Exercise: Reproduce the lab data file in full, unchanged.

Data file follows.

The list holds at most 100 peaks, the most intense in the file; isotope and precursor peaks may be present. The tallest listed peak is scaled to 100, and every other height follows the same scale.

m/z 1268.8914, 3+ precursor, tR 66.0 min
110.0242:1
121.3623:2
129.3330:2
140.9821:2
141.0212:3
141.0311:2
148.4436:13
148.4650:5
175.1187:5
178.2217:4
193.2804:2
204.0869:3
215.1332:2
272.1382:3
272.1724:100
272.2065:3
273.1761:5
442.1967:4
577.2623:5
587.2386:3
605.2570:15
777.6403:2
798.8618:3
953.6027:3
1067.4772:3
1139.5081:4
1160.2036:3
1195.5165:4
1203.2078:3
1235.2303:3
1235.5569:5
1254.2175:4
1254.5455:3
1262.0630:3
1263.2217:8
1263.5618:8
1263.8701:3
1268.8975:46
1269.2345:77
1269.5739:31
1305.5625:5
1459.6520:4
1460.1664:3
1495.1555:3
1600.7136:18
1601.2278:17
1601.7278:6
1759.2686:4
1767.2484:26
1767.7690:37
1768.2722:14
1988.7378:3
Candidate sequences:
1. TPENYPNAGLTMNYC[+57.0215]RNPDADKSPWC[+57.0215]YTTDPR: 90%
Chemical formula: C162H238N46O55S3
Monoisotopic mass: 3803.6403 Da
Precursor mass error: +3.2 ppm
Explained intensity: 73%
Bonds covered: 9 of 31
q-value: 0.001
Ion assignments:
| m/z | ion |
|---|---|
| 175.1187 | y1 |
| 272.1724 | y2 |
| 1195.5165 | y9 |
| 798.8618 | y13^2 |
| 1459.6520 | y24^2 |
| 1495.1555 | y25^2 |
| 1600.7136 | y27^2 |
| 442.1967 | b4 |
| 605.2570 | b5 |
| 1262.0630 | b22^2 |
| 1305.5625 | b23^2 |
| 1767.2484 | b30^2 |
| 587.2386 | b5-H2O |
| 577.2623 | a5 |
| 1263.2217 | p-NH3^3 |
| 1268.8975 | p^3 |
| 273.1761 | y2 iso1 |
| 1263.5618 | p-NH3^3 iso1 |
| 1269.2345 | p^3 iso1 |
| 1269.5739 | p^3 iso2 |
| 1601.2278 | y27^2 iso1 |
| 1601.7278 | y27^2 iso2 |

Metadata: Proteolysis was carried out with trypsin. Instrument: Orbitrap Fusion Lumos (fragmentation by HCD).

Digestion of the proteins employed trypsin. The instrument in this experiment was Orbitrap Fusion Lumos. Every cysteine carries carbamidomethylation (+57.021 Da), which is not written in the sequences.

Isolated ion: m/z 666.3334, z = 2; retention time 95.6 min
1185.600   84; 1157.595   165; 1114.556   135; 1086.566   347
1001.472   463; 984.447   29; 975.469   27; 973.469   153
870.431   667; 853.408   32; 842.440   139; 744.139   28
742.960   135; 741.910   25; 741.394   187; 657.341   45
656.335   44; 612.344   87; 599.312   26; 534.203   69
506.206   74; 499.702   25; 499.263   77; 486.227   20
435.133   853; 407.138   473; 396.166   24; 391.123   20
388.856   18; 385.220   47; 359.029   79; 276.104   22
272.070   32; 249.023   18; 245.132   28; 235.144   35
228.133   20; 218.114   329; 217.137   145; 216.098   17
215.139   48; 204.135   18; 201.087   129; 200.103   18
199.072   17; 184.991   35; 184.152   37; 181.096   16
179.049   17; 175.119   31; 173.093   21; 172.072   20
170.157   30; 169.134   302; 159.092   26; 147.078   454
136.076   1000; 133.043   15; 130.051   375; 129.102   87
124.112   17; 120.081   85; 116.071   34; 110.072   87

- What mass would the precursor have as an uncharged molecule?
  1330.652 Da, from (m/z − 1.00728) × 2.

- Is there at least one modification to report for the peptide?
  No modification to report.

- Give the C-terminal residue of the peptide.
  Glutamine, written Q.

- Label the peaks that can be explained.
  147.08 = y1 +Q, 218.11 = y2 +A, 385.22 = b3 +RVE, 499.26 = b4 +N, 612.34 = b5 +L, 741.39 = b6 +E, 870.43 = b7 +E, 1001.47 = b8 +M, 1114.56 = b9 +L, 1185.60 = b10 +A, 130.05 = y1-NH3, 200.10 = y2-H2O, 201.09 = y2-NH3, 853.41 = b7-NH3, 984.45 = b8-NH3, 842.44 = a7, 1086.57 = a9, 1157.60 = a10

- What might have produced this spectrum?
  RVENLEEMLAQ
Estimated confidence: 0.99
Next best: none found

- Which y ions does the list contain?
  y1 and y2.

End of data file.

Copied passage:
The list holds at most 100 peaks, the most intense in the file; isotope and precursor peaks may be present. The tallest listed peak is scaled to 100, and every other height follows the same scale.

m/z 1268.8914, 3+ precursor, tR 66.0 min
110.0242:1
121.3623:2
129.3330:2
140.9821:2
141.0212:3
141.0311:2
148.4436:13
148.4650:5
175.1187:5
178.2217:4
193.2804:2
204.0869:3
215.1332:2
272.1382:3
272.1724:100
272.2065:3
273.1761:5
442.1967:4
577.2623:5
587.2386:3
605.2570:15
777.6403:2
798.8618:3
953.6027:3
1067.4772:3
1139.5081:4
1160.2036:3
1195.5165:4
1203.2078:3
1235.2303:3
1235.5569:5
1254.2175:4
1254.5455:3
1262.0630:3
1263.2217:8
1263.5618:8
1263.8701:3
1268.8975:46
1269.2345:77
1269.5739:31
1305.5625:5
1459.6520:4
1460.1664:3
1495.1555:3
1600.7136:18
1601.2278:17
1601.7278:6
1759.2686:4
1767.2484:26
1767.7690:37
1768.2722:14
1988.7378:3
Candidate sequences:
1. TPENYPNAGLTMNYC[+57.0215]RNPDADKSPWC[+57.0215]YTTDPR: 90%
Chemical formula: C162H238N46O55S3
Monoisotopic mass: 3803.6403 Da
Precursor mass error: +3.2 ppm
Explained intensity: 73%
Bonds covered: 9 of 31
q-value: 0.001
Ion assignments:
| m/z | ion |
|---|---|
| 175.1187 | y1 |
| 272.1724 | y2 |
| 1195.5165 | y9 |
| 798.8618 | y13^2 |
| 1459.6520 | y24^2 |
| 1495.1555 | y25^2 |
| 1600.7136 | y27^2 |
| 442.1967 | b4 |
| 605.2570 | b5 |
| 1262.0630 | b22^2 |
| 1305.5625 | b23^2 |
| 1767.2484 | b30^2 |
| 587.2386 | b5-H2O |
| 577.2623 | a5 |
| 1263.2217 | p-NH3^3 |
| 1268.8975 | p^3 |
| 273.1761 | y2 iso1 |
| 1263.5618 | p-NH3^3 iso1 |
| 1269.2345 | p^3 iso1 |
| 1269.5739 | p^3 iso2 |
| 1601.2278 | y27^2 iso1 |
| 1601.7278 | y27^2 iso2 |

Metadata: Proteolysis was carried out with trypsin. Instrument: Orbitrap Fusion Lumos (fragmentation by HCD).

Digestion of the proteins employed trypsin. The instrument in this experiment was Orbitrap Fusion Lumos. Every cysteine carries carbamidomethylation (+57.021 Da), which is not written in the sequences.

Isolated ion: m/z 666.3334, z = 2; retention time 95.6 min
1185.600   84; 1157.595   165; 1114.556   135; 1086.566   347
1001.472   463; 984.447   29; 975.469   27; 973.469   153
870.431   667; 853.408   32; 842.440   139; 744.139   28
742.960   135; 741.910   25; 741.394   187; 657.341   45
656.335   44; 612.344   87; 599.312   26; 534.203   69
506.206   74; 499.702   25; 499.263   77; 486.227   20
435.133   853; 407.138   473; 396.166   24; 391.123   20
388.856   18; 385.220   47; 359.029   79; 276.104   22
272.070   32; 249.023   18; 245.132   28; 235.144   35
228.133   20; 218.114   329; 217.137   145; 216.098   17
215.139   48; 204.135   18; 201.087   129; 200.103   18
199.072   17; 184.991   35; 184.152   37; 181.096   16
179.049   17; 175.119   31; 173.093   21; 172.072   20
170.157   30; 169.134   302; 159.092   26; 147.078   454
136.076   1000; 133.043   15; 130.051   375; 129.102   87
124.112   17; 120.081   85; 116.071   34; 110.072   87

- What mass would the precursor have as an uncharged molecule?
  1330.652 Da, from (m/z − 1.00728) × 2.

- Is there at least one modification to report for the peptide?
  No modification to report.

- Give the C-terminal residue of the peptide.
  Glutamine, written Q.

- Label the peaks that can be explained.
  147.08 = y1 +Q, 218.11 = y2 +A, 385.22 = b3 +RVE, 499.26 = b4 +N, 612.34 = b5 +L, 741.39 = b6 +E, 870.43 = b7 +E, 1001.47 = b8 +M, 1114.56 = b9 +L, 1185.60 = b10 +A, 130.05 = y1-NH3, 200.10 = y2-H2O, 201.09 = y2-NH3, 853.41 = b7-NH3, 984.45 = b8-NH3, 842.44 = a7, 1086.57 = a9, 1157.60 = a10

- What might have produced this spectrum?
  RVENLEEMLAQ
Estimated confidence: 0.99
Next best: none found

- Which y ions does the list contain?
  y1 and y2.